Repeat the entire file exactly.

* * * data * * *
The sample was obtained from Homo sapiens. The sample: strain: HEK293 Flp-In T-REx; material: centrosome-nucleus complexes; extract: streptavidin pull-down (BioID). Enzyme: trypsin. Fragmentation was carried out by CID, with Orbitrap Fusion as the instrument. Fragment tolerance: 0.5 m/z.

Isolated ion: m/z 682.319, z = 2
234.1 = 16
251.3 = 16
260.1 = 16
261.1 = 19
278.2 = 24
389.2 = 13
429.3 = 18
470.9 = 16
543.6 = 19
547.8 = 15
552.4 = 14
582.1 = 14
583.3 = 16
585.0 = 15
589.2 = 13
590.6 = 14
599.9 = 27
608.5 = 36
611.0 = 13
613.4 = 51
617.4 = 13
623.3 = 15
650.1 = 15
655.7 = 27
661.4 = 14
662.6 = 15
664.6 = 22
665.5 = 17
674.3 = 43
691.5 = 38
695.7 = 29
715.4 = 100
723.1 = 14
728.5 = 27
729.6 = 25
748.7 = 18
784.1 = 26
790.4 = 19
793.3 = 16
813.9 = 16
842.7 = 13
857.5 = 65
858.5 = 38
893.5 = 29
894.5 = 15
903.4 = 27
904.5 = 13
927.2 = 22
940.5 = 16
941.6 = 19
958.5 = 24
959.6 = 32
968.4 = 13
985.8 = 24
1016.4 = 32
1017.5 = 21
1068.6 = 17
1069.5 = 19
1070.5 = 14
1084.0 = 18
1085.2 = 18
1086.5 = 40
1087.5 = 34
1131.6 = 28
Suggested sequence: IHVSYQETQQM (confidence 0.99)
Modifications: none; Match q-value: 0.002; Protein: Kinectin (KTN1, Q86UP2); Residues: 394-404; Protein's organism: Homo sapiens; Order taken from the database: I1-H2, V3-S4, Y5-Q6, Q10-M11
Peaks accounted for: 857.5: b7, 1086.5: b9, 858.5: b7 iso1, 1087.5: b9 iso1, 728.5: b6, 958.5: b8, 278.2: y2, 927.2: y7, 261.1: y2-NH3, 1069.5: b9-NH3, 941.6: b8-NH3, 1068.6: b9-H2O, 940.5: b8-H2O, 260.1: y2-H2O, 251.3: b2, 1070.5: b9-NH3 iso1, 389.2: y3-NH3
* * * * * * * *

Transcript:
The sample was obtained from Homo sapiens. The sample: strain: HEK293 Flp-In T-REx; material: centrosome-nucleus complexes; extract: streptavidin pull-down (BioID). Enzyme: trypsin. Fragmentation was carried out by CID, with Orbitrap Fusion as the instrument. Fragment tolerance: 0.5 m/z.

Isolated ion: m/z 682.319, z = 2
234.1 = 16
251.3 = 16
260.1 = 16
261.1 = 19
278.2 = 24
389.2 = 13
429.3 = 18
470.9 = 16
543.6 = 19
547.8 = 15
552.4 = 14
582.1 = 14
583.3 = 16
585.0 = 15
589.2 = 13
590.6 = 14
599.9 = 27
608.5 = 36
611.0 = 13
613.4 = 51
617.4 = 13
623.3 = 15
650.1 = 15
655.7 = 27
661.4 = 14
662.6 = 15
664.6 = 22
665.5 = 17
674.3 = 43
691.5 = 38
695.7 = 29
715.4 = 100
723.1 = 14
728.5 = 27
729.6 = 25
748.7 = 18
784.1 = 26
790.4 = 19
793.3 = 16
813.9 = 16
842.7 = 13
857.5 = 65
858.5 = 38
893.5 = 29
894.5 = 15
903.4 = 27
904.5 = 13
927.2 = 22
940.5 = 16
941.6 = 19
958.5 = 24
959.6 = 32
968.4 = 13
985.8 = 24
1016.4 = 32
1017.5 = 21
1068.6 = 17
1069.5 = 19
1070.5 = 14
1084.0 = 18
1085.2 = 18
1086.5 = 40
1087.5 = 34
1131.6 = 28
Suggested sequence: IHVSYQETQQM (confidence 0.99)
Modifications: none; Match q-value: 0.002; Protein: Kinectin (KTN1, Q86UP2); Residues: 394-404; Protein's organism: Homo sapiens; Order taken from the database: I1-H2, V3-S4, Y5-Q6, Q10-M11
Peaks accounted for: 857.5: b7, 1086.5: b9, 858.5: b7 iso1, 1087.5: b9 iso1, 728.5: b6, 958.5: b8, 278.2: y2, 927.2: y7, 261.1: y2-NH3, 1069.5: b9-NH3, 941.6: b8-NH3, 1068.6: b9-H2O, 940.5: b8-H2O, 260.1: y2-H2O, 251.3: b2, 1070.5: b9-NH3 iso1, 389.2: y3-NH3